This is the estimated greatest depth of the water in a lake -- measured at the lake's normal elevation. The world's deepest lake is Siberia's Lake Baikal; that lake's maximum depth is estimated at 5,314 feet.

    You can find many of the the world's deepest lakes on LakeLubbers. If you select the last page of that list, you will find the (maximum depth of) the shallowest lakes in our database.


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    Average Depth | LakeLubbers

    This is the estimated average depth of the water in a lake -- measured at the lake's normal elevation. If the water volume and surface area of a lake are known, an estimate of the lake's average depth can be calculated:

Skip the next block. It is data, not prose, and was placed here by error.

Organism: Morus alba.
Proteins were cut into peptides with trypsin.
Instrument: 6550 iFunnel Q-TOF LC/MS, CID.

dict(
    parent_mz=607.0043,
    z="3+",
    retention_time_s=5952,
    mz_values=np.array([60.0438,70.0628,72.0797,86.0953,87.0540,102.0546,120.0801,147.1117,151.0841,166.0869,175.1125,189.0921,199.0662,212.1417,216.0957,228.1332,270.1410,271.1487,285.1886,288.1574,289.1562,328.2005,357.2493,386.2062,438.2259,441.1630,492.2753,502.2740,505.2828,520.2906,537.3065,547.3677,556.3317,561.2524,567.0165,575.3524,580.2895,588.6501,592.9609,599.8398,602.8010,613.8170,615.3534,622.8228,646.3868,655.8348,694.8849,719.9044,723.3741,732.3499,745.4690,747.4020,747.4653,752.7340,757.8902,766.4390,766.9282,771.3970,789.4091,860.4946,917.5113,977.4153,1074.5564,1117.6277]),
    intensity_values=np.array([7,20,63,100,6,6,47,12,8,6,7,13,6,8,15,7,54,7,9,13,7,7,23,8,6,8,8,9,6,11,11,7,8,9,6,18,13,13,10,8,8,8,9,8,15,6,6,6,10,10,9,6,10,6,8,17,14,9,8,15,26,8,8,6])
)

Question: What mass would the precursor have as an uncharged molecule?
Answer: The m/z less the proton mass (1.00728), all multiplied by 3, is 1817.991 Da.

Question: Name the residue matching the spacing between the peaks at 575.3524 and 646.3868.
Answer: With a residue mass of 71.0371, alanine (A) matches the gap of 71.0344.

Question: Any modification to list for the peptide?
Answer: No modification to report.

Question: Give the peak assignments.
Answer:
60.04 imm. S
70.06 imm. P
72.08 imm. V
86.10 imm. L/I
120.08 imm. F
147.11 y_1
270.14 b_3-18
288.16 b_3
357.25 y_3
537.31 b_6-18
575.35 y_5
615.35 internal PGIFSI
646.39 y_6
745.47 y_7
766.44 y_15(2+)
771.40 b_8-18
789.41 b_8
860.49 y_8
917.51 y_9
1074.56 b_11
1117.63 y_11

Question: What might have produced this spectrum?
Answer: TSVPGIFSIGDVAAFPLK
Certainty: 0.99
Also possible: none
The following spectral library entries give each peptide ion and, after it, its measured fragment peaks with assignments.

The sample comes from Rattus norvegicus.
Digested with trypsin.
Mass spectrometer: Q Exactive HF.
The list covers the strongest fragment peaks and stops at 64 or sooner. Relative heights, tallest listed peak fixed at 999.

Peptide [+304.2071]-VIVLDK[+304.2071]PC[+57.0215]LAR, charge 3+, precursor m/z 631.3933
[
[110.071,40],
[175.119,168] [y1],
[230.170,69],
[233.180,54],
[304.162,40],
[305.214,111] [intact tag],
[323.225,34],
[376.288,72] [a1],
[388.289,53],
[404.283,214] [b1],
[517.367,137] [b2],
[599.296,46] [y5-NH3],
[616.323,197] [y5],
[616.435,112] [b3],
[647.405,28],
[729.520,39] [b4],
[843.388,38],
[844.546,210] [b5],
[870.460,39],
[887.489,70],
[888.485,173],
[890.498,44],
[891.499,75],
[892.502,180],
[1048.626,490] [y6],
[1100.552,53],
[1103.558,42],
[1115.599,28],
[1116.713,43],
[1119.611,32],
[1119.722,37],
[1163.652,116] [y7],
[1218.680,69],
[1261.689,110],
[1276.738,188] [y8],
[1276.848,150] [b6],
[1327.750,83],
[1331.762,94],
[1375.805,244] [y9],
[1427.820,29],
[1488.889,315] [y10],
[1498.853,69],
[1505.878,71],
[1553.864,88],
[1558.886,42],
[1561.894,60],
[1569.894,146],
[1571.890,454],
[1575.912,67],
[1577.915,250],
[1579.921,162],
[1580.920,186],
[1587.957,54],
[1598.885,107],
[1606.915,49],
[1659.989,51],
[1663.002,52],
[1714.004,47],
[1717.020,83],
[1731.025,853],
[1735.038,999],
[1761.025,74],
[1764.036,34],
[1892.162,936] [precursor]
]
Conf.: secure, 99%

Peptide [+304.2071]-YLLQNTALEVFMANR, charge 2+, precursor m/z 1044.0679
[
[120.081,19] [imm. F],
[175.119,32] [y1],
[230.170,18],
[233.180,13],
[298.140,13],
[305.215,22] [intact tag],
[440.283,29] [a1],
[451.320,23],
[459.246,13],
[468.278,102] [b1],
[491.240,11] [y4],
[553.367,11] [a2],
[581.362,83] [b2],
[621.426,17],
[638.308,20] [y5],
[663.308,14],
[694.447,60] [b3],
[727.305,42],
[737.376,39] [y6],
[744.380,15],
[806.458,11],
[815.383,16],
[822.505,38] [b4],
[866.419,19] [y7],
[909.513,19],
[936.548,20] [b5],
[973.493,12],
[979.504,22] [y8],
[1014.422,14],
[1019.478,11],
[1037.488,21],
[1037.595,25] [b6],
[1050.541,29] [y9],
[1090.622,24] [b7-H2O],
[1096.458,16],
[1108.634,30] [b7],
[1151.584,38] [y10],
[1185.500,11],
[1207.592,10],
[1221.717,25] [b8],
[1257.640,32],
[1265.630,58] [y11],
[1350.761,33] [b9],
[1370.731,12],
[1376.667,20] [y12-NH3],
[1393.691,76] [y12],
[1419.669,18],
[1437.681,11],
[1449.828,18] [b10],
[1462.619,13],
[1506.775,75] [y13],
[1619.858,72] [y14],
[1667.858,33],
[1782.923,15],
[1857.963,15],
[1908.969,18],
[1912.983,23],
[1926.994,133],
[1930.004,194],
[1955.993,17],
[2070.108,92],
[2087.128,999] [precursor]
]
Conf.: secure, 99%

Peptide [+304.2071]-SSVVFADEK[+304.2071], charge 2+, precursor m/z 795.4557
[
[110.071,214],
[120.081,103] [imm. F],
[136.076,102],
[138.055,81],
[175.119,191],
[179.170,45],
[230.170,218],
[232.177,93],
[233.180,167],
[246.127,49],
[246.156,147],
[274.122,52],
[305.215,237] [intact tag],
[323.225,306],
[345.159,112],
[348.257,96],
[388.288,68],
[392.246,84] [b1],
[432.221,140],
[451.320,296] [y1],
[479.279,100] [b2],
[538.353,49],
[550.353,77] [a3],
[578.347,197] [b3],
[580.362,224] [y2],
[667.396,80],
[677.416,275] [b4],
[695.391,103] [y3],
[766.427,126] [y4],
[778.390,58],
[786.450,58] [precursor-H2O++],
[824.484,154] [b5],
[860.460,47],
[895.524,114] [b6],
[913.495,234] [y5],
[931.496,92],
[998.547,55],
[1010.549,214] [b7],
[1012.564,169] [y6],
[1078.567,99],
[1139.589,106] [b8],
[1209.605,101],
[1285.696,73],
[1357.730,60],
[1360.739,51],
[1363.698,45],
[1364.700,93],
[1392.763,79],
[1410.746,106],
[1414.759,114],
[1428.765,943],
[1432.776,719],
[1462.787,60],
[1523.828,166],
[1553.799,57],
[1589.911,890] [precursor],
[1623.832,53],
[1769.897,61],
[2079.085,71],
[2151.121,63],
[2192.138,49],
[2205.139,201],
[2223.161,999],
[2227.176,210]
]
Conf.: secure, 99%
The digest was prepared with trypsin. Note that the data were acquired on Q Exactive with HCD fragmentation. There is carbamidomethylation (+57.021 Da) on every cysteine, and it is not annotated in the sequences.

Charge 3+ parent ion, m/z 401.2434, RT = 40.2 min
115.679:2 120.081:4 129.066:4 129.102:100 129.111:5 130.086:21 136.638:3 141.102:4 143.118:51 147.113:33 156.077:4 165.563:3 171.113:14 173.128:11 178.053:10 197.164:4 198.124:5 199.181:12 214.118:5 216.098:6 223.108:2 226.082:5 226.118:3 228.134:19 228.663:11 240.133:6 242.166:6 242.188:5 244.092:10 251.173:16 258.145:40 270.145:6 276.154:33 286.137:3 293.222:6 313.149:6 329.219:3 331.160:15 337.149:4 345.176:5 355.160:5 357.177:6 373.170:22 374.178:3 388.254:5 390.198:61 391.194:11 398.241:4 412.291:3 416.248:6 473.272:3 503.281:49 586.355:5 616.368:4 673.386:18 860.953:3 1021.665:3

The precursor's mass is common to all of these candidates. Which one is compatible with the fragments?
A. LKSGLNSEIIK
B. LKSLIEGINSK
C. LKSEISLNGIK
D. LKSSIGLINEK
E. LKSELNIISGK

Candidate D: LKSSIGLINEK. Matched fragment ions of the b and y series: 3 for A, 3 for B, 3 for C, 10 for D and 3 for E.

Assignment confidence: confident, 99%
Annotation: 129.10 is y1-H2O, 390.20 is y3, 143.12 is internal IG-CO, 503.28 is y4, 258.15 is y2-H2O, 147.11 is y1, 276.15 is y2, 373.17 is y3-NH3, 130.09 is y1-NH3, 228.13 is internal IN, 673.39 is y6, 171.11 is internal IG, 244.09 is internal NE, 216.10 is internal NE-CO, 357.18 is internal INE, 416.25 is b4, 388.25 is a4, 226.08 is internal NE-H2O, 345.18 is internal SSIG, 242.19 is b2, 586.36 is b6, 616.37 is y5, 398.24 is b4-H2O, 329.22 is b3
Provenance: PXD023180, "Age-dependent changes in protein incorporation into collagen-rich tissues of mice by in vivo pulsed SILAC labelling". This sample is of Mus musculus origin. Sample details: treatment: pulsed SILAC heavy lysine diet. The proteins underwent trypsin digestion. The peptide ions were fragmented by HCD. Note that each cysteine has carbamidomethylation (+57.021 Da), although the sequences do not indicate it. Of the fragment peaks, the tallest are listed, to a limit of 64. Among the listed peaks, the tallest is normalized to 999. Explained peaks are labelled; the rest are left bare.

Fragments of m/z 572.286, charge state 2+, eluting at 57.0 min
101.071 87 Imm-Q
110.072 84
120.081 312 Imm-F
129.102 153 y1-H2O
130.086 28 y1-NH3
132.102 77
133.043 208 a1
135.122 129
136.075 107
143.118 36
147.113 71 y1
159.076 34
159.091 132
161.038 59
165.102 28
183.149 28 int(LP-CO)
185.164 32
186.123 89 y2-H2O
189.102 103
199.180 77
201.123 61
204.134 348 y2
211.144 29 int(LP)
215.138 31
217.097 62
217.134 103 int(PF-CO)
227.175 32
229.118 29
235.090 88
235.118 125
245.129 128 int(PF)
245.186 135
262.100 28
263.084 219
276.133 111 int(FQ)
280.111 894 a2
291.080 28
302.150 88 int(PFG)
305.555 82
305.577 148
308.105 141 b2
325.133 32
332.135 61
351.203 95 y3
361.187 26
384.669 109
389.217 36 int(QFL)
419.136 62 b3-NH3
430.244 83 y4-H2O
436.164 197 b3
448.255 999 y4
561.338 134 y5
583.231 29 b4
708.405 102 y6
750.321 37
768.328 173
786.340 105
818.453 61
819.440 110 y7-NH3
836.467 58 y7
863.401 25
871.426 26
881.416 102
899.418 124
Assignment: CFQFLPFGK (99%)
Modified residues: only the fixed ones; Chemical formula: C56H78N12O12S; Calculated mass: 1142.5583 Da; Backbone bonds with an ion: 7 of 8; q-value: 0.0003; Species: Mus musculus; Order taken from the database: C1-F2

Water volume ÷ Surface Area = Average Depth

    Example: 1,000,000 acre-feet ÷ 20,000 acres = 50 feet average depth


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    Maximum Elevation | LakeLubbers

    This is a lake's highest water level, measured by the lake's surface distance above sea level, that can occur during flooding. A lake's highest possible maximum elevation is usually the top of the lake's dam or spillway.

    At lakes that include residential development, government regulations usually forbid the construction of homes below a lake's maximum elevation.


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    Minimum Elevation | LakeLubbers